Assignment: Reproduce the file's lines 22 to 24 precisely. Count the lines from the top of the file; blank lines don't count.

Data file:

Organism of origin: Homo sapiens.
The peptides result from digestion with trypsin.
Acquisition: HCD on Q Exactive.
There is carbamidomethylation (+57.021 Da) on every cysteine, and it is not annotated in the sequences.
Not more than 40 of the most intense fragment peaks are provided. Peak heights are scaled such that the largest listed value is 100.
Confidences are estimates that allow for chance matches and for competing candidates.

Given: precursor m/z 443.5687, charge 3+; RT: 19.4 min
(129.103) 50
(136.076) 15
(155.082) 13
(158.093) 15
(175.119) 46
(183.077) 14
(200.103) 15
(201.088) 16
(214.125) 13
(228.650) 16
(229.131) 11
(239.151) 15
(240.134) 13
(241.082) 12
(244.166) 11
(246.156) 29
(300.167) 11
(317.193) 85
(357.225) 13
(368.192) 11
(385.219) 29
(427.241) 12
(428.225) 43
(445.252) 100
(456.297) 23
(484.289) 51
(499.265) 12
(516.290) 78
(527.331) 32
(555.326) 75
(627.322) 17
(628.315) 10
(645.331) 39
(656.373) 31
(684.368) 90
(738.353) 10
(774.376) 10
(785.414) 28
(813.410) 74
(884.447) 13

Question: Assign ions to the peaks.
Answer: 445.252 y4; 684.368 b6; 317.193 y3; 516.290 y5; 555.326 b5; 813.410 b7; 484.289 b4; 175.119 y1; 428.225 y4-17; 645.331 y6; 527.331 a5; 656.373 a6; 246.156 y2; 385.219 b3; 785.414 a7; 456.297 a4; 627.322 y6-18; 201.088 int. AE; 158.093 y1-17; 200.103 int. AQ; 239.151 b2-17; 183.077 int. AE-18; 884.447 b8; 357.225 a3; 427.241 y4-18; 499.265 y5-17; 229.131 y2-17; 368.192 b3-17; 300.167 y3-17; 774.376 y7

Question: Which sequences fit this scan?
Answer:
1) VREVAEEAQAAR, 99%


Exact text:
(244.166) 11
(246.156) 29
(300.167) 11